In discussing liner shipping, one has to understand there are two parts here which are passenger liner shipping and cargo liner shipping which is now represented by the local container ships. Another angle of this segment of shipping is this is long-distance shipping in the Philippine context and voyages normally take several days with possible intermediate port calls.
Once upon a time, liner shipping was the pinnacle of inter-island shipping. This sector was then and even now the domain of the biggest shipping companies with the biggest ships and probably even with the most number but definitely sure by gross tonnage total. However, for the the last ten years this segment of local shipping has shrunk so much.
Shipping titans who cannot admit defeat wrongly pin the blame on the rise of the budget airlines. But the bread and butter of shipping is cargo with passenger revenue being secondary and nobody will ever believe budget airlines already carry container vans or container volumes of cargo. Actually, Philippine liner shipping is losing ground not just to budget airlines (in Passengers) but to the intermodal transport system which is defined by the intermodal bus and the intermodal truck. Included in this are intermodal cargo jeeps, mini-trucks, various kinds of panel and delivery trucks and even commuter vans. Maybe it is the seeming “lowliness” of this transport segment which makes the snooty shipping moguls cringe and not be able to accept defeat and instead wrongly point to the budget airlines as the culprit of their decline. For ego massaging it might have felt easier as budget airlines is on surface looks a “superior” or “more advanced” form of transport.
Passenger liner shipping once had nearly twenty players and many of them were legends well-remembered by the old timers and for valid reasons like the amenities, the service and the food. Liners of old defined what was “traveling in style”. Airline travel then was reserved for the rich and near-rich. But then not all from this social milieu liked airlines and so passenger liner shipping had suites and even special or royal suites that were able to cater to their taste. Many top liners of the past were like traveling hotels on our seas.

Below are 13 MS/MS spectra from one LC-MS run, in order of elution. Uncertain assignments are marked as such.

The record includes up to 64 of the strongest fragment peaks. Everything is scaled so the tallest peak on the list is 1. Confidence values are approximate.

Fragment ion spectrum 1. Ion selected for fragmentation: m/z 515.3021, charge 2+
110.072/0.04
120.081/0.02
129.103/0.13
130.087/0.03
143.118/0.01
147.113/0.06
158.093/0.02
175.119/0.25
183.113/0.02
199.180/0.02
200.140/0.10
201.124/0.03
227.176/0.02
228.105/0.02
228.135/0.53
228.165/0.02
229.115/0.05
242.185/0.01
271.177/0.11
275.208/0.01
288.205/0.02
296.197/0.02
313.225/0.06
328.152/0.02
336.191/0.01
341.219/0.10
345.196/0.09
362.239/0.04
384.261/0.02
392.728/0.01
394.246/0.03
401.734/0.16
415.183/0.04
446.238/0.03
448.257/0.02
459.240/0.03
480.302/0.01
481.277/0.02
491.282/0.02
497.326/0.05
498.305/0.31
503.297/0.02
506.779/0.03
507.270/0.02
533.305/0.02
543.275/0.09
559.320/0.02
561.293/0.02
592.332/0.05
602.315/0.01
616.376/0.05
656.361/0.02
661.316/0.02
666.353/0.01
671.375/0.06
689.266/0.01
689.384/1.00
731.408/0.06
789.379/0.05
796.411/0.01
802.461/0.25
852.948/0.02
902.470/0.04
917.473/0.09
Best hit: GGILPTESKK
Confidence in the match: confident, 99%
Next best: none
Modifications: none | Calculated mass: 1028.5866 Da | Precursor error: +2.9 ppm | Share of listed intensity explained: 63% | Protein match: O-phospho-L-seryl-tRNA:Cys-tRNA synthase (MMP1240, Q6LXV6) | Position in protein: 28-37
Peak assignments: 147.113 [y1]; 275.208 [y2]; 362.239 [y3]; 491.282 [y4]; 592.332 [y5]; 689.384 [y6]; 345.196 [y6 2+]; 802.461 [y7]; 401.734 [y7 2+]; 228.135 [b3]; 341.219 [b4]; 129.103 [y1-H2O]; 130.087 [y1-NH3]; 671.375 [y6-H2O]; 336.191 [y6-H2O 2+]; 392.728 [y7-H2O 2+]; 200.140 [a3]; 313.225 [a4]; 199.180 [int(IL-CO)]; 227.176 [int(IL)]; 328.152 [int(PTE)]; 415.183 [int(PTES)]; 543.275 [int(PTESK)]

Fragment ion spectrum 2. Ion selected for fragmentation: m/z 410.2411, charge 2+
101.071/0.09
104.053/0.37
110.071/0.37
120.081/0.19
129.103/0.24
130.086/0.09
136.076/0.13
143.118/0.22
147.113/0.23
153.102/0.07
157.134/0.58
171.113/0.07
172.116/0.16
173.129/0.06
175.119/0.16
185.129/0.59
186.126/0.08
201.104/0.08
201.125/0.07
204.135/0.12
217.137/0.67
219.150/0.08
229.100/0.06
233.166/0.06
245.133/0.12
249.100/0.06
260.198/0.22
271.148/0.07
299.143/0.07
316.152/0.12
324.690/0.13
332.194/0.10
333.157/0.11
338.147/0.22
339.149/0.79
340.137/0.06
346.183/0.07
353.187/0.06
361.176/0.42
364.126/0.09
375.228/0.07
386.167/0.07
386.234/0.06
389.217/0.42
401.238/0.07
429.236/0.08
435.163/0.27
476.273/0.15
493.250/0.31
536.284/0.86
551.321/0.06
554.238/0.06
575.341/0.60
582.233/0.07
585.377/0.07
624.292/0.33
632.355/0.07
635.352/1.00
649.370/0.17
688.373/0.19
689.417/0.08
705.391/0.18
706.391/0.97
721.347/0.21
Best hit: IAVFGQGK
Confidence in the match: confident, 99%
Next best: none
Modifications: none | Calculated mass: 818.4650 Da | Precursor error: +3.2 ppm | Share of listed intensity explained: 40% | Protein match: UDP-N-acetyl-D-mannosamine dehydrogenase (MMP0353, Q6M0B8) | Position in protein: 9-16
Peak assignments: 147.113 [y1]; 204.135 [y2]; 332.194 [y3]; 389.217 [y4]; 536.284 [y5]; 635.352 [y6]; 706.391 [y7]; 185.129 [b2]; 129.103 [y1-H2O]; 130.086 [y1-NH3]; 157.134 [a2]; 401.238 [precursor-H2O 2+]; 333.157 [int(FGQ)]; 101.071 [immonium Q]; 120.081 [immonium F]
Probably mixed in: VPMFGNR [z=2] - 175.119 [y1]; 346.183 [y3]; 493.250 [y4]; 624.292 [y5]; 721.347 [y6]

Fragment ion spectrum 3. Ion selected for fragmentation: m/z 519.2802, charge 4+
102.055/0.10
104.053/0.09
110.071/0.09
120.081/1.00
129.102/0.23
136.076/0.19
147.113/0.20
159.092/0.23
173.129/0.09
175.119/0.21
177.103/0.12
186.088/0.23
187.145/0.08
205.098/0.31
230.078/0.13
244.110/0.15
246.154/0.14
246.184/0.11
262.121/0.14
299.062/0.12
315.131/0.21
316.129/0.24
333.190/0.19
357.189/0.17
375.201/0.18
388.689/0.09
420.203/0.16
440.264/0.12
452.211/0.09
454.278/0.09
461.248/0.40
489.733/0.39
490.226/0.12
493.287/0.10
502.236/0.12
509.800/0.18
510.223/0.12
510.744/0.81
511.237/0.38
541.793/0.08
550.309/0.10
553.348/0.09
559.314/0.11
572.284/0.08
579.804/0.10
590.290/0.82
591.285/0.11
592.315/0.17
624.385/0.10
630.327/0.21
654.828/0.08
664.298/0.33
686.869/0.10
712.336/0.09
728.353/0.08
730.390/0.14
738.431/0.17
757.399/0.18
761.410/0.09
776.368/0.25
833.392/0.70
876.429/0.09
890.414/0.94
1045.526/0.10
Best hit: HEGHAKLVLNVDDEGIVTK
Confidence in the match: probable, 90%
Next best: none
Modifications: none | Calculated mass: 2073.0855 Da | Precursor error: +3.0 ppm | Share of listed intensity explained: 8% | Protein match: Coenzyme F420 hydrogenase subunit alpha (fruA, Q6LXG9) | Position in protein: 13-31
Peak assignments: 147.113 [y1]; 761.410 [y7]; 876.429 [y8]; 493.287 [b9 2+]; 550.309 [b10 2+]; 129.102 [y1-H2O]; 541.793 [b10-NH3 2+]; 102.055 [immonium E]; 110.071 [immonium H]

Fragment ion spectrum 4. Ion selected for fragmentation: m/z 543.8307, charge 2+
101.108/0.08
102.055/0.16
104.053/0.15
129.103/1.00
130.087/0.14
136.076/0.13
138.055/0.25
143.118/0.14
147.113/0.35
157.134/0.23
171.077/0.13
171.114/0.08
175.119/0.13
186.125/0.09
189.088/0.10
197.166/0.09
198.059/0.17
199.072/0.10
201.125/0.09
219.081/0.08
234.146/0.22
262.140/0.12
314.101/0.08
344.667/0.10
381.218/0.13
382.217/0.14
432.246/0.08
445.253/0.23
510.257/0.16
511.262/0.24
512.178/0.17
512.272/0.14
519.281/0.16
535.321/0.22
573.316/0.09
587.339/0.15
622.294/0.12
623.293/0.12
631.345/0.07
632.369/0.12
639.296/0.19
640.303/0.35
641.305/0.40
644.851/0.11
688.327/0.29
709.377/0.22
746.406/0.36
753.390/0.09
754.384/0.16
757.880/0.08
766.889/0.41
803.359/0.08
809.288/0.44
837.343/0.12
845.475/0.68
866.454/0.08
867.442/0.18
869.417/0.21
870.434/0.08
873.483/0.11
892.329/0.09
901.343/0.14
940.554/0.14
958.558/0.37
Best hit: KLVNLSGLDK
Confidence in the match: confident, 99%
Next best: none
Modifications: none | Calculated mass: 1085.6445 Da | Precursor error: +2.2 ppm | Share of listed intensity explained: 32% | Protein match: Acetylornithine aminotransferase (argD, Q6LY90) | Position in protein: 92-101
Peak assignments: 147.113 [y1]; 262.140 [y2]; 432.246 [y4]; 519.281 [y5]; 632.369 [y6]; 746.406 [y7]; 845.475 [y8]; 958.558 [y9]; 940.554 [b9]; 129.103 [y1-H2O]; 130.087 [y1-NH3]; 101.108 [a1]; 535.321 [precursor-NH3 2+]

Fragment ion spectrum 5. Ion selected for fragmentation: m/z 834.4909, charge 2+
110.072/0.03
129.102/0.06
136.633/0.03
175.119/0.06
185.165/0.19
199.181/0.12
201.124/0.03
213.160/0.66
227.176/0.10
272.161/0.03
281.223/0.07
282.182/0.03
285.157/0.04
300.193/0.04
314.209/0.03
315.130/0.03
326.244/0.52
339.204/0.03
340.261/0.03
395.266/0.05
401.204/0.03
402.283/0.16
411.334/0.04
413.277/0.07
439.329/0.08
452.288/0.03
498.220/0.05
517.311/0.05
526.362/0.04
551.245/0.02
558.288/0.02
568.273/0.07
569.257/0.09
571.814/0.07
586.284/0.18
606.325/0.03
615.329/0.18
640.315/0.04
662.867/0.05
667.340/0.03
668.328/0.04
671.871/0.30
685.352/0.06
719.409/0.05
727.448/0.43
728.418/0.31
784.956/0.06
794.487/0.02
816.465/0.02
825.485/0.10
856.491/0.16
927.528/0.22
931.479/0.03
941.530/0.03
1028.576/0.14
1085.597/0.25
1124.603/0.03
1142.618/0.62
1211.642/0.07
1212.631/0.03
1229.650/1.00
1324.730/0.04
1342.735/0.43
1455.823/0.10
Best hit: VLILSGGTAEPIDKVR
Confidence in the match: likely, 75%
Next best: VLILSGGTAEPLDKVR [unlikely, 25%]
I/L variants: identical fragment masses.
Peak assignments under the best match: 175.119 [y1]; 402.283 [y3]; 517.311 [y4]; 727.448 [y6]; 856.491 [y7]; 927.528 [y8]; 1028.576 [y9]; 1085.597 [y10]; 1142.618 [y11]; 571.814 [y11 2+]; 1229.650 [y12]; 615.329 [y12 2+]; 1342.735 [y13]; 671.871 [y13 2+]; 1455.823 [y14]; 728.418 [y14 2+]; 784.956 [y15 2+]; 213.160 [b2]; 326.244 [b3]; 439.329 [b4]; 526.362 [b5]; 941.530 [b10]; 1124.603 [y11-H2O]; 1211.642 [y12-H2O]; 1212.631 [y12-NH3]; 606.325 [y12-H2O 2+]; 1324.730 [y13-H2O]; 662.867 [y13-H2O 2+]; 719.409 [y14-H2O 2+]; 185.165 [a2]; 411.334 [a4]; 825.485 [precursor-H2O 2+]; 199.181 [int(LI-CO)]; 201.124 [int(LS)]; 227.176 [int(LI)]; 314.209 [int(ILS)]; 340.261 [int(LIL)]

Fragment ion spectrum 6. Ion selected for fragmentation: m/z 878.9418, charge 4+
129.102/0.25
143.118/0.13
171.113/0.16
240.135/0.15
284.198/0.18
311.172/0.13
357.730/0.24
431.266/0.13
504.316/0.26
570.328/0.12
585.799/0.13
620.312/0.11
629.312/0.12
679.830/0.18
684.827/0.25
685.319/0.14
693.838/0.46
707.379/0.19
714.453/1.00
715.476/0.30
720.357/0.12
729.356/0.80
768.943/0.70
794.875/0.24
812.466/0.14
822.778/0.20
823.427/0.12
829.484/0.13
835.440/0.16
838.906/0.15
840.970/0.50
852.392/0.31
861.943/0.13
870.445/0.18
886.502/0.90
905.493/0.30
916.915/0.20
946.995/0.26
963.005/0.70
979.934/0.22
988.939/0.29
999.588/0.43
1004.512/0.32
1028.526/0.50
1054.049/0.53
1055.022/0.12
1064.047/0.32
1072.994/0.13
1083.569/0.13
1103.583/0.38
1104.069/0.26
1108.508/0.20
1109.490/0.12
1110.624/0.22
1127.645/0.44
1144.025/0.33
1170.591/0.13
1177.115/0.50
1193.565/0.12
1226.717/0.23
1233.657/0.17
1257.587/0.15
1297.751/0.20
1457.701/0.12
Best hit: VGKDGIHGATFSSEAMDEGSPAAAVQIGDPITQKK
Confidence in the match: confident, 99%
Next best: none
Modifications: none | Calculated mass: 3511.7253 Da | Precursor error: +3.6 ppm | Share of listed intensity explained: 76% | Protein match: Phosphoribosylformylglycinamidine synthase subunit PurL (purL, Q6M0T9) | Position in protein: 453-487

Passenger liners then were also the main carriers of cargo before the era of containerization which began before the end of the 1970’s but it was only many years later when the use of containers surpassed loose-cargo shipping. That was part of the reason why there were so many passenger liner companies then with many ferry liners even though our population was not yet that big. Many do not realize it but the era of containerization put a brake to the growth of passenger liner shipping (but that was not the cause of its decline which happened a generation later). Let us just say that passenger liner ship count hit a plateau but the ship sizes got bigger (and faster).
Cargo liner shipping (as distinguished from tramping) generally began with containerization in Philippine shipping. When it came the major shipping companies started buying container ships, container vans and big forklifts. Later they bought tractor heads and trailers for the container vans. From ten-footers the container vans grew up to forty-footers although it is the twenty-footers that dominate the local container shipping scene.
What then defines liner shipping aside from the long distance it travels? The key defining traits of liner shipping are actually the fixed routes and the fixed schedules which are defined even in the Certificate of Public Convenience (CPC) needed to operate this kind of service. In the cargo sector this is what separates the cargo liners from the trampers which have no fixed routes and only sails when chartered or there is cargo.
In container shipping the container vans are not just necessary for speed of loading and security. Actually it is also necessary for the separation of the cargo. Unlike in trampers when most likely there is only one shipper in cargo liner shipping it will be a mix of different dry cargoes with many different shippers and consignees and even different ports of unloading.
In the Philippines, however, departures of container ships are not that strict unlike before because container shipping has hit the doldrums because of the rise of intermodal trucking. Delays and arrivals by a day or two is becoming common because in many cases they won’t let the ship sail without a break-even load. What is more predictable in departures and arrivals nowadays are the container vans loaded on ferry liners. However, unlike in the past this is also subject now too of delays in hours as loads and patronage were not as good as in the past.
With the rise of the intermodal trucks and buses (buses do carry a significant amount of cargo too especially since their number is large) and with passenger traffic and express parcels gobbled by the budget airlines, our passenger liner count dropped by a very large percentage in the last ten years. The growth in number of local container ships also showed inconsistency. It might have dropped but to a certain extent the container ships’ capacity has to replace the big drop in the number of ferry liners which on the average were carrying about a hundred or so TEUs.